South african Nursing Council

South African Nursing Council is the body entrusted to set and maintain standards of nursing education and practice in the Republic of South Africa. It is an autonomous, financially independent, statutory body, initially established by the Nursing Act, 1944 (Act No. 45 of 1944), and currently operating under the Nursing Act, 2005 (Act No. 33 of 2005). In terms of Section 3 of the Nursing Act, 2005, the Nursing Council is to establish, improve and control conditions, standards and quality of nursing education and training.

Health Professions Council of South africa

The HPCSA, together with the 12 Professional Boards under its ambit, is established to provide for control over the education, training and registration for practicing of health professions registered under the Health Professions Act. In order to protect the public and guide the professions, council ensures that practitioners uphold and maintain professional and ethical standards within the health professions and ensure the investigation of complaints concerning practitioners and to ensure that disciplinary action is taken against persons who fail to act accordingly.

South African Council for Social Service Professions

The South African Council for Social Service Professions (SACSSP) is the regulatory body entrusted to set and maintain standards of education and practice of the social service professionals (social work and child and youth care work) in the Republic of South Africa. It is an autonomous, financially independent, statutory body, established in terms of section 2 of Social Service Professions Act 110 of 1978. It is also the recognised statutory professional body for the social service professions of social work and child and youth care work in terms of section 29 of National Qualifications Framework Act 67 of 2008 (NQF Act).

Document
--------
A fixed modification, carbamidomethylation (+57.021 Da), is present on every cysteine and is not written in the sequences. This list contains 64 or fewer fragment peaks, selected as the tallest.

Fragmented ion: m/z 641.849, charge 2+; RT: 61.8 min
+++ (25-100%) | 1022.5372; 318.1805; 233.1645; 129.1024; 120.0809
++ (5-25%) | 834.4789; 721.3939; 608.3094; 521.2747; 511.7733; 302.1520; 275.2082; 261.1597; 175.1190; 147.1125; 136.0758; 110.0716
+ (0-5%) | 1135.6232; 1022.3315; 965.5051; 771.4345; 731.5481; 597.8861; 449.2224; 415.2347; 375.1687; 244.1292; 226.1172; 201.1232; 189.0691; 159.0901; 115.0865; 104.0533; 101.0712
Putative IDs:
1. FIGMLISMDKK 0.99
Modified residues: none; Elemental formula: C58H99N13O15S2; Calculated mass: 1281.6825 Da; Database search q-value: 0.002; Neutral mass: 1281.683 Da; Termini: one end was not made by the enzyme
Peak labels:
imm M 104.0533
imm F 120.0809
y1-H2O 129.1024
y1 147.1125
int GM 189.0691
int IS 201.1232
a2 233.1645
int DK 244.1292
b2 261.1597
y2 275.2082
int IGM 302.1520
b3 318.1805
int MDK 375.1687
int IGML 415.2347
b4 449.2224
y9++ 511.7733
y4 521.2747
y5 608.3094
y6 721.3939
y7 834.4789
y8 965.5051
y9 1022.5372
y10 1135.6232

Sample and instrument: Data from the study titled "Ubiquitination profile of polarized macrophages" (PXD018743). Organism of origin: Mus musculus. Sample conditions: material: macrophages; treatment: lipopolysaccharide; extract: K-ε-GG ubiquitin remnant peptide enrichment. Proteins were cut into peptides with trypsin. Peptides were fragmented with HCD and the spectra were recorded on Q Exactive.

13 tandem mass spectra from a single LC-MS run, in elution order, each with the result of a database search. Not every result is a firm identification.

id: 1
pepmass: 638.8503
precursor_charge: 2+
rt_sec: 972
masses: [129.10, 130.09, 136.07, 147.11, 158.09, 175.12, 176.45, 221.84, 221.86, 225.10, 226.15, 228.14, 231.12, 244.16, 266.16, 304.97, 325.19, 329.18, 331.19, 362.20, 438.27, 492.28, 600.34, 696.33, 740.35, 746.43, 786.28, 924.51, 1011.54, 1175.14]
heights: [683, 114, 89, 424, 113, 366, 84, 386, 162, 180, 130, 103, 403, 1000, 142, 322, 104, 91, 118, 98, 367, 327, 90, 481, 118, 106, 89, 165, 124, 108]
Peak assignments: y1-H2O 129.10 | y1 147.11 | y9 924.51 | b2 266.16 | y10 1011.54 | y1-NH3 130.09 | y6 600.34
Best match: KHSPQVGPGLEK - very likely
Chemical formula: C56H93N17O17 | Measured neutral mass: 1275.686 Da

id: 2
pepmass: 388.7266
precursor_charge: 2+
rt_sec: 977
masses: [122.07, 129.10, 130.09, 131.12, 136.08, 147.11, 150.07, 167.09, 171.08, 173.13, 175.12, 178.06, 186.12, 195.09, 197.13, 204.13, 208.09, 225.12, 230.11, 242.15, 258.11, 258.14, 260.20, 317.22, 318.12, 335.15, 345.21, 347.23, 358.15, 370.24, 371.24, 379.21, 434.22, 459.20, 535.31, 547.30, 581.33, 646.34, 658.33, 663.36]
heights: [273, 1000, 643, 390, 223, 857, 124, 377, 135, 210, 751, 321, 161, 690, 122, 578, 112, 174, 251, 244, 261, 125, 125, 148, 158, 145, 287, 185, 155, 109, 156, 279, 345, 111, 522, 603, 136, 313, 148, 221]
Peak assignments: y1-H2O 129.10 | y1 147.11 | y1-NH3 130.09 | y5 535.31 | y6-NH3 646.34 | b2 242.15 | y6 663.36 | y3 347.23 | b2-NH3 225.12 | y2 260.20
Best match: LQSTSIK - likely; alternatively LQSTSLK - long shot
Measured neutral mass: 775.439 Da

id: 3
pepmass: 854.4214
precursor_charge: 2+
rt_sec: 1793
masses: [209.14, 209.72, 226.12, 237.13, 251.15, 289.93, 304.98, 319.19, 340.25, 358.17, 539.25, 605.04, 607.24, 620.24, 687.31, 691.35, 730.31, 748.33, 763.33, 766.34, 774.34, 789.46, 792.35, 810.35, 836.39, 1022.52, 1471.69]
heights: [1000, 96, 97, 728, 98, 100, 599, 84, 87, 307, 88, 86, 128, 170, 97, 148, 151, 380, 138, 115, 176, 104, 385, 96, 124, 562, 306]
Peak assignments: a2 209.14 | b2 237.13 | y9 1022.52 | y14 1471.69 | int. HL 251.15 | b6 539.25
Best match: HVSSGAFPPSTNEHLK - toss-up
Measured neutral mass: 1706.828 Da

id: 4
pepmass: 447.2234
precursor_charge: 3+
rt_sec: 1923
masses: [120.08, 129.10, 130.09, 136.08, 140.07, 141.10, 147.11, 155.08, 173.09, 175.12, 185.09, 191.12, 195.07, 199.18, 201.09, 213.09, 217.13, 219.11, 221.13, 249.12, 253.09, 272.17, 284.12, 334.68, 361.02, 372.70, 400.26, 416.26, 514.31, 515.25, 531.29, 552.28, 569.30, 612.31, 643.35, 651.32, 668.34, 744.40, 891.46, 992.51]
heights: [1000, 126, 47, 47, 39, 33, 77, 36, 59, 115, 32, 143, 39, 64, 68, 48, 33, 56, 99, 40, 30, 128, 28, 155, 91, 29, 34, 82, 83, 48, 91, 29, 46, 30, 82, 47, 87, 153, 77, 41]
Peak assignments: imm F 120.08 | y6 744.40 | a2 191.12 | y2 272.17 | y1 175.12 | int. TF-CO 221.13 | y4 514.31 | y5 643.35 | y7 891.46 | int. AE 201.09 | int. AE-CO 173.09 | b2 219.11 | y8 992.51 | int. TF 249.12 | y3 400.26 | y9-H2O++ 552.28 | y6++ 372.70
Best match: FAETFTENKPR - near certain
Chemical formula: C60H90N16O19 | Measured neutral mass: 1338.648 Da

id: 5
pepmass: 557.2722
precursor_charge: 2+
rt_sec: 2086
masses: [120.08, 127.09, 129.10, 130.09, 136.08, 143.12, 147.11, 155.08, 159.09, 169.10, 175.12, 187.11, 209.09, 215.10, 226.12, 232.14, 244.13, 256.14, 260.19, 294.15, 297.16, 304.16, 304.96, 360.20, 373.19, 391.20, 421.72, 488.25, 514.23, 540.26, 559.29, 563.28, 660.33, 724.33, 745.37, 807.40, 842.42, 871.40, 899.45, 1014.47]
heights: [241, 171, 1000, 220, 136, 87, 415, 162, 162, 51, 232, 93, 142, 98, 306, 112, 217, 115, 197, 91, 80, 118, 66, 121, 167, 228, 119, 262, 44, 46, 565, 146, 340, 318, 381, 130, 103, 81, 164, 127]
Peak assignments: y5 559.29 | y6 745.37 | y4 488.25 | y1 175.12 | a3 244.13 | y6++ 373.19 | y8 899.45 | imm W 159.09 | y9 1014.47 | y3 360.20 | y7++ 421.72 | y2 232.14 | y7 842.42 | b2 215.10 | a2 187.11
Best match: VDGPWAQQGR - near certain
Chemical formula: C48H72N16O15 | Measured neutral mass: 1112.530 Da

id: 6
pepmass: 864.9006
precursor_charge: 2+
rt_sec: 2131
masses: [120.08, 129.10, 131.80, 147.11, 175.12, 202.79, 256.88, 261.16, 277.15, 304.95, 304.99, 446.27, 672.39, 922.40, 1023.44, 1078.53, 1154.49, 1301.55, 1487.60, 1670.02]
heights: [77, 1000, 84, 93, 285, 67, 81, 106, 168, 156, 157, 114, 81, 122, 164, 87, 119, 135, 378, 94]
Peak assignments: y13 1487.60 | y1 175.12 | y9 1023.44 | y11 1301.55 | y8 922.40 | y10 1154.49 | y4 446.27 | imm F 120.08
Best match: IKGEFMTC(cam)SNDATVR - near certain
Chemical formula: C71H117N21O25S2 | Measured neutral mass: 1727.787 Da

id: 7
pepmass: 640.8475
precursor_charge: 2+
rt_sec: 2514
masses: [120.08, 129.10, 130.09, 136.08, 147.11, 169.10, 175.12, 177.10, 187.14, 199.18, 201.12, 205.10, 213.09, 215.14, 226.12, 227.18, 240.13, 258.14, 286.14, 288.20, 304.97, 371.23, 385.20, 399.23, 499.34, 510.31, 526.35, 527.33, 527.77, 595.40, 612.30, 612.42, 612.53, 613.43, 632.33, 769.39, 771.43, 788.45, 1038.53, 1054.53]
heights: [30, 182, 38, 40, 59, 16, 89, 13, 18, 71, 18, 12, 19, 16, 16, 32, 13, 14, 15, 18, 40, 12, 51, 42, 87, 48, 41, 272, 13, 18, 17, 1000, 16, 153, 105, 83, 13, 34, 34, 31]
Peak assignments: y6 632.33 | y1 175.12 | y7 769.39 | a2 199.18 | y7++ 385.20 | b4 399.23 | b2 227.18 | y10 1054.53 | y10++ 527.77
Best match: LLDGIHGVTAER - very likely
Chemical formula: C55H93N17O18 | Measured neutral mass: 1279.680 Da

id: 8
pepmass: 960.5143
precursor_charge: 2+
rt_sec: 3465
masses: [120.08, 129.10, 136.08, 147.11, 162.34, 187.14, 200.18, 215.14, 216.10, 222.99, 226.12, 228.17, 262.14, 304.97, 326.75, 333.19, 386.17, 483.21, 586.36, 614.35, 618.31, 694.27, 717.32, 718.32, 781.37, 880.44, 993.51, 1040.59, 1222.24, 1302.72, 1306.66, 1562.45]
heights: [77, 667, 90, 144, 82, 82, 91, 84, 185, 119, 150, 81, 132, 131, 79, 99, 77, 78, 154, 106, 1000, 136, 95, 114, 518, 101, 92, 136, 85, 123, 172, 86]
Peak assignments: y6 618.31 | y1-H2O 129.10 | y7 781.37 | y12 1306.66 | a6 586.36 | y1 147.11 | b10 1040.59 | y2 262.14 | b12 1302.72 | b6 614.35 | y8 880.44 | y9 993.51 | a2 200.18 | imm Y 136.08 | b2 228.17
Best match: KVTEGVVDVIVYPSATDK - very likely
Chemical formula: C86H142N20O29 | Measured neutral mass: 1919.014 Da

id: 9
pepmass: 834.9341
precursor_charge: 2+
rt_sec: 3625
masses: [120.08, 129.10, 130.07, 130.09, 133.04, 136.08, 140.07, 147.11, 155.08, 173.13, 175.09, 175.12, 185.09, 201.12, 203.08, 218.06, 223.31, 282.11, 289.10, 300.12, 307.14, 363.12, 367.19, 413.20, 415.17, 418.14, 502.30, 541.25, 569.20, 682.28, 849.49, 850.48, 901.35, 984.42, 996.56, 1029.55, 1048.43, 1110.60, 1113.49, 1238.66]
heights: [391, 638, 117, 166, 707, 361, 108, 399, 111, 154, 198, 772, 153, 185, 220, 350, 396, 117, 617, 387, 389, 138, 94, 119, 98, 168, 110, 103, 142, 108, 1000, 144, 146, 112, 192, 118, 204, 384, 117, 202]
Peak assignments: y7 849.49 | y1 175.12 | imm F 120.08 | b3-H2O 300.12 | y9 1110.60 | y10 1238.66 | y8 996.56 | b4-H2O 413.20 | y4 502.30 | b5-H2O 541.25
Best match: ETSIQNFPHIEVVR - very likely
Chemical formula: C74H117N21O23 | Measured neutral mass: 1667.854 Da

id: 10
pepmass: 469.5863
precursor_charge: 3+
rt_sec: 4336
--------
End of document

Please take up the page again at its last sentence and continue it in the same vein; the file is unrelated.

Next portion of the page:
South African Pharmacy Council

The South African Pharmacy Council (SAPC) is constituted of a 25-member strong collective of experienced pharmacy professionals, educators and professionals from other key professions. Nine (9) members of Council are nominated by the profession, another nine are recommended by Members of Executive Committee (MECs) responsible for health in South Africa’s nine provinces. Two members of Council are appointed by the Minister of Health following recommendations by universities that are accredited to offer pharmacy education. The Minister also appoints a representative of the Department of Health as well as four members from other sectors of the South African population.

council on higher education

The Council on Higher Education (CHE) was established by the Higher Education Act of 1997 as an independent statutory body. That Act conferred two major areas of responsibility on the Council. The first was the mandate to advise the Minister of Higher Education and Training (or the Minister of Education at the time) on all matters of higher education in order to further the goals of equity and quality in the system, and to help it respond to economic and social development needs, provide effective and efficient management and contribute to the public good. The second major responsibility was the establishment and management of an external quality assurance system for higher education, to be carried out through its permanent committee, the Higher Education Quality Committee (HEQC). The NQF Act of 2005 placed a further responsibility on the CHE, which is now also the Quality Council (QC) for higher education, and as such it must manage its sub-framework of the National Qualifications Framework (NQF), that is, the Higher Education Qualifications Sub-Framework (HEQSF).